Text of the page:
Creating full view panoramic image mosaics and environment maps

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					Creating Full View Panoramic Image Mosaics and Environment Maps
Richard Szeliski and Heung-Yeung Shum Microsoft Research

This paper presents a novel approach to creating full view panoramic mosaics from image sequences. Unlike current panoramic stitching methods, which usually require pure horizontal camera panning, our system does not require any controlled motions or constraints on how the images are taken (as long as there is no strong motion parallax). For example, images taken from a hand-held digital camera can be stitched seamlessly into panoramic mosaics. Because we represent our image mosaics using a set of transforms, there are no singularity problems such as those existing at the top and bottom of cylindrical or spherical maps. Our algorithm is fast and robust because it directly recovers 3D rotations instead of general 8 parameter planar perspective transforms. Methods to recover camera focal length are also presented. We also present an algorithm for efficiently extracting environment maps from our image mosaics. By mapping the mosaic onto an artibrary texture-mapped polyhedron surrounding the origin, we can explore the virtual environment using standard 3D graphics viewers and hardware without requiring special-purpose players. CR Categories and Subject Descriptors: I.3.3 [Computer Graphics]: Picture/Image Generation - Viewing Algorithms; I.3.4 [Image Processing]: Enhancement - Registration. Additional Keywords: full-view panoramic image mosaics, environment mapping, virtual environments, image-based rendering.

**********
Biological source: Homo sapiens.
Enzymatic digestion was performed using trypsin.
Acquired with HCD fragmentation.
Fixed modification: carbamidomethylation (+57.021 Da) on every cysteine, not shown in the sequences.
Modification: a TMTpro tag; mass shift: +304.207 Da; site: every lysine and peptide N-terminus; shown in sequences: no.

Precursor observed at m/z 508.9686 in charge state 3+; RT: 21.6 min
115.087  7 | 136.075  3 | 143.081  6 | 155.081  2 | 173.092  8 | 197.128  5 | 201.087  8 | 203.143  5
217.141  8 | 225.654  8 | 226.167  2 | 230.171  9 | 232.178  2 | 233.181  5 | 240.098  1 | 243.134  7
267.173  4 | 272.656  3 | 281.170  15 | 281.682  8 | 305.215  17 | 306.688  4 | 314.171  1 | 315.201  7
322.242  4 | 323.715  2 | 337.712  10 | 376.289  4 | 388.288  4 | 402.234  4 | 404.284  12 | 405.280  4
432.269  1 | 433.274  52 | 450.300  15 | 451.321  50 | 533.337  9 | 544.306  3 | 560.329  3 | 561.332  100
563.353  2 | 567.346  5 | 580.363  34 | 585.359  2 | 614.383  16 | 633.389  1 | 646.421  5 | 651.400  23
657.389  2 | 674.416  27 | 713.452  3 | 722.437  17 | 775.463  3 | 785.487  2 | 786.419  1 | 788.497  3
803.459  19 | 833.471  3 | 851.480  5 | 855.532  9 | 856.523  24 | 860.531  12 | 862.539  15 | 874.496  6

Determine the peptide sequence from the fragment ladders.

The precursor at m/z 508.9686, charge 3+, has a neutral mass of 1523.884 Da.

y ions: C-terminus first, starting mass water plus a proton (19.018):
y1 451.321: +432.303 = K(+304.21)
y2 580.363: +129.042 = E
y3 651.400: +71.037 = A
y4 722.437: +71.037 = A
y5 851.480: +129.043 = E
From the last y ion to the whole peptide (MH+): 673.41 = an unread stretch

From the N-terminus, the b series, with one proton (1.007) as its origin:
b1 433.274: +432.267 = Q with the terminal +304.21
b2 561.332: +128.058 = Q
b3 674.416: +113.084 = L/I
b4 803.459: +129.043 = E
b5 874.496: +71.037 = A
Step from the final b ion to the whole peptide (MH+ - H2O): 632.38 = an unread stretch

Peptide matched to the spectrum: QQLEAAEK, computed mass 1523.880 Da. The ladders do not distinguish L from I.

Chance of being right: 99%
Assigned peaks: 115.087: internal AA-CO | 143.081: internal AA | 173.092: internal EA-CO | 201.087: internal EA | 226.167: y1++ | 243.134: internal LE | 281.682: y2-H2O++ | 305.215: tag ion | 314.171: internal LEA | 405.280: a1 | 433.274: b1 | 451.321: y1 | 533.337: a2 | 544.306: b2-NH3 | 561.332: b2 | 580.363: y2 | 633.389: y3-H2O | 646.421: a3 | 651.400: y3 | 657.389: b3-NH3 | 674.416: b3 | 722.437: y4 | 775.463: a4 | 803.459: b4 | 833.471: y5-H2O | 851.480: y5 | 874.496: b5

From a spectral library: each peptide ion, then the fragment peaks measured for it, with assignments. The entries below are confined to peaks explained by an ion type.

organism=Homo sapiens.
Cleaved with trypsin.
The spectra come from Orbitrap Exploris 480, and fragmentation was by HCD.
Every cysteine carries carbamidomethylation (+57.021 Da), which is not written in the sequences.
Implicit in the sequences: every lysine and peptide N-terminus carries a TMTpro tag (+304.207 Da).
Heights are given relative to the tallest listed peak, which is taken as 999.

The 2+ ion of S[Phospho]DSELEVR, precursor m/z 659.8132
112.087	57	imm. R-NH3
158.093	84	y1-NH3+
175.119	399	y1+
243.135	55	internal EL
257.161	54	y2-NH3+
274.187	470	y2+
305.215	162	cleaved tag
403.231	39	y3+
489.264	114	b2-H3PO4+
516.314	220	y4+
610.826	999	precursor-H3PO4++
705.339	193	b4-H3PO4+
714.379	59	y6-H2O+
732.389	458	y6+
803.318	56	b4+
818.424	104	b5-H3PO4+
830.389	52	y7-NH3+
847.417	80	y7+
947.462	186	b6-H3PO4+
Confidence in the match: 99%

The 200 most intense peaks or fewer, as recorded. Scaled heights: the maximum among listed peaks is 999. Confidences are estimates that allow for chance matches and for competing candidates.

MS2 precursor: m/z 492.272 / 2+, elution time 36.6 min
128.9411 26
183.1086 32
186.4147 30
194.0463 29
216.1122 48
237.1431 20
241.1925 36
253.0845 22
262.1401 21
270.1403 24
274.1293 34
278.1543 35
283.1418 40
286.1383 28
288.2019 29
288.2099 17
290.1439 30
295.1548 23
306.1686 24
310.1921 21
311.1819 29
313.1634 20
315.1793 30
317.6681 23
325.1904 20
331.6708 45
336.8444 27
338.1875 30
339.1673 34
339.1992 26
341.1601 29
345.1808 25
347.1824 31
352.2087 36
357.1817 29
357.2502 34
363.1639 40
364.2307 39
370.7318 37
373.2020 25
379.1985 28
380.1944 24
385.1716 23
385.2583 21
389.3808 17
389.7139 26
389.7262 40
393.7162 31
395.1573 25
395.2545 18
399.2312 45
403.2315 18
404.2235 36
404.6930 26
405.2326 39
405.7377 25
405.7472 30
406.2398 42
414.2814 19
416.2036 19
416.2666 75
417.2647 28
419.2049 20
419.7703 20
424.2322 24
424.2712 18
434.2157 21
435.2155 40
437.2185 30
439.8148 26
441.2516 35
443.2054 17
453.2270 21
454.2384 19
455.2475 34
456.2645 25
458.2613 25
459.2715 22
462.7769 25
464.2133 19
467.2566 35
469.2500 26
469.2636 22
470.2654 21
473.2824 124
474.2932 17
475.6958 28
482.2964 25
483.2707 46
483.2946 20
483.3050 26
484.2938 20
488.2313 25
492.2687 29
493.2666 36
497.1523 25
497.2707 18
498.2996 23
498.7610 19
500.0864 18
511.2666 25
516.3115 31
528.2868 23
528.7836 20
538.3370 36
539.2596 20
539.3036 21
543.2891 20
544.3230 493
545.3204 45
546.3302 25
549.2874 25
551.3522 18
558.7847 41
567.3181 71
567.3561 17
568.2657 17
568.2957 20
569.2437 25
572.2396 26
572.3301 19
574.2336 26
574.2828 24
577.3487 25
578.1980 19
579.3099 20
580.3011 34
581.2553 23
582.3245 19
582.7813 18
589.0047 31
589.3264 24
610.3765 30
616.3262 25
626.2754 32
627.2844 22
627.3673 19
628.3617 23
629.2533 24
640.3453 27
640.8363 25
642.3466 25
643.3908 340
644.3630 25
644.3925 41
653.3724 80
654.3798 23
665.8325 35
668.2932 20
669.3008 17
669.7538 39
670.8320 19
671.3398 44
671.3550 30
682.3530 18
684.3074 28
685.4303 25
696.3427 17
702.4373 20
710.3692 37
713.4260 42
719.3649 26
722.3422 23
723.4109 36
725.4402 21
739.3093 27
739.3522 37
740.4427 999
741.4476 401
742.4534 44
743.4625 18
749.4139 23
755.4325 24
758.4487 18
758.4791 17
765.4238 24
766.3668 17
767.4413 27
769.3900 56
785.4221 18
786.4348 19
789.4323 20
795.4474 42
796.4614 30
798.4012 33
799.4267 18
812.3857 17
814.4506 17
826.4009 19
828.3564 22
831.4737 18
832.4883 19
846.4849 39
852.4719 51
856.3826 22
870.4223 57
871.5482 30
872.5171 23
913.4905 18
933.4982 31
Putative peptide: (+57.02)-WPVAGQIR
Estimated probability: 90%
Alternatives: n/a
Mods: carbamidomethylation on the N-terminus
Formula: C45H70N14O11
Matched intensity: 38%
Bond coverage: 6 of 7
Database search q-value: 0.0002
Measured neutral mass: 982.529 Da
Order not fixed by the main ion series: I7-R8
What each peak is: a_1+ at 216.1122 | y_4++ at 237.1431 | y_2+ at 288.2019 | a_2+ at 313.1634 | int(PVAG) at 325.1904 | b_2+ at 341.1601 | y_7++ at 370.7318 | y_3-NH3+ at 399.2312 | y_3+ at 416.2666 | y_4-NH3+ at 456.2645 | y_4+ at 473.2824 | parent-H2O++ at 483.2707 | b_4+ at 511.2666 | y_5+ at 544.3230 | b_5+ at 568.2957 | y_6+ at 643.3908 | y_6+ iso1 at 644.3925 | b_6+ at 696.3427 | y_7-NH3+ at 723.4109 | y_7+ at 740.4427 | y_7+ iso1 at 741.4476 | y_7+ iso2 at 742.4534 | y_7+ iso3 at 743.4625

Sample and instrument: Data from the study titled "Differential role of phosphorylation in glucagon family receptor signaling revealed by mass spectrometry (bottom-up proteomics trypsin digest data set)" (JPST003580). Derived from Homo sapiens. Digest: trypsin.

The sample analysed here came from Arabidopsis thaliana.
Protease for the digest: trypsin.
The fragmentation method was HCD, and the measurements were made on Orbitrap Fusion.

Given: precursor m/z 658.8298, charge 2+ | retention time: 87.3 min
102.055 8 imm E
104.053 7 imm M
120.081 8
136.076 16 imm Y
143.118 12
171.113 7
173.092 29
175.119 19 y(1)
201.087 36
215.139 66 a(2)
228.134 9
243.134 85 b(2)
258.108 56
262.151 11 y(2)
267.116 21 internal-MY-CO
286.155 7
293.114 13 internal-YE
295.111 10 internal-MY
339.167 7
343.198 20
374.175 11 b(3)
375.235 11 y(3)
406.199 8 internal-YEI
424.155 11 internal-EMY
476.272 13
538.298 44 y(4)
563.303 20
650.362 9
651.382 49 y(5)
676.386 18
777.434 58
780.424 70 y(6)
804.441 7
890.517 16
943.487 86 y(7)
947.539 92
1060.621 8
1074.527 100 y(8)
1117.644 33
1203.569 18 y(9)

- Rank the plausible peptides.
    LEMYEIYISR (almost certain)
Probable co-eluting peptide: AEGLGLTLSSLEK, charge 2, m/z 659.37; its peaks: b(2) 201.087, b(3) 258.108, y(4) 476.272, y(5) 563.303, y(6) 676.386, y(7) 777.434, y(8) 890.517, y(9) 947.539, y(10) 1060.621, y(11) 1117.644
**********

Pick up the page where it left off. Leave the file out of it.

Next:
A number of techniques have been developed for capturing panoramic images of real-world scenes (for references on computergenerated environment maps, see [7]). One way is to record an image onto a long film strip using a panoramic camera to directly capture a cylindrical panoramic image [14]. Another way is to use a lens with a very large field of view such as a fisheye lens. Mirrored pyramids and parabolic mirrors can also be used to directly capture panoramic images [27, 28]. A less hardware-intensive method for constructing full view panoramas is to take many regular photographic or video images in order to cover the whole viewing space. These images must then be aligned and composited into complete panoramic images using an image mosaic or “stitching” algorithm [12, 17, 9, 4, 13, 18]. Most stitching systems require a carefully controlled camera motion (pure pan), and only produce cylindrical images [4, 13]. In this paper, we show how uncontrolled 3D camera rotation can be used. The case of general camera rotation has been studied previously [12, 9, 18], using an 8-parameter planar perspective motion model. By contrast, our algorithm uses a 3-parameter rotational motion model, which is more robust since it has fewer unknowns. Since this algorithm requires knowing the camera’s focal length, we develop a method for computing an initial focal length estimate from a set of 8-parameter perspective registrations. We also investigate how to close the “gap” (or “overlap”) due to accumulated registration errors after a complete panoramic sequence has been assembled. To demonstrate the advantages of our algorithm, we apply it to a sequence of images taken with a handheld digital camera. In our work, we represent our mosaic by a set of transformations. Each transformation corresponds to one image frame in the input image sequence and represents the mapping between image pixels and viewing directions in the world, i.e., it represents the camera matrix [5]. During the stitching process, our approach makes no commitment to the final output representation (e.g. spherical or cylindrical), which allows us to avoid the singularities associated with such representations. Once a mosaic has been constructed, it can, of course, be mapped into cylindrical or spherical coordinates, and displayed using a special purpose viewer [4]. In this paper, we argue that such specialized representations are not necessary, and represent just a particular choice of geometry and texture coordinate embedding. Instead, we show how to convert our mosaic to an environment map [7], i.e., how to map our mosaic onto any texture-mapped polyhedron surrounding the origin. This allows us to use standard 3D graphics APIs and 3D model formats, and to use 3D graphics accelerators for texture mapping. The remainder of our paper is structured as follows. Sections 2 and 3 review our algorithms for panoramic mosaic construction using cylindrical coordinates and general perspective transforms. Section 4 describes our novel direct rotation recovery algorithm. Section 5 presents our technique for estimating the focal length from perspective registrations. Section 6 discusses how to eliminate the “gap” in a panorama due to accumulated registration errors. Section 7 presents our algorithm for projecting our panoramas onto texturemapped 3D models (environment maps). We close with a discussion and a description of ongoing and future work.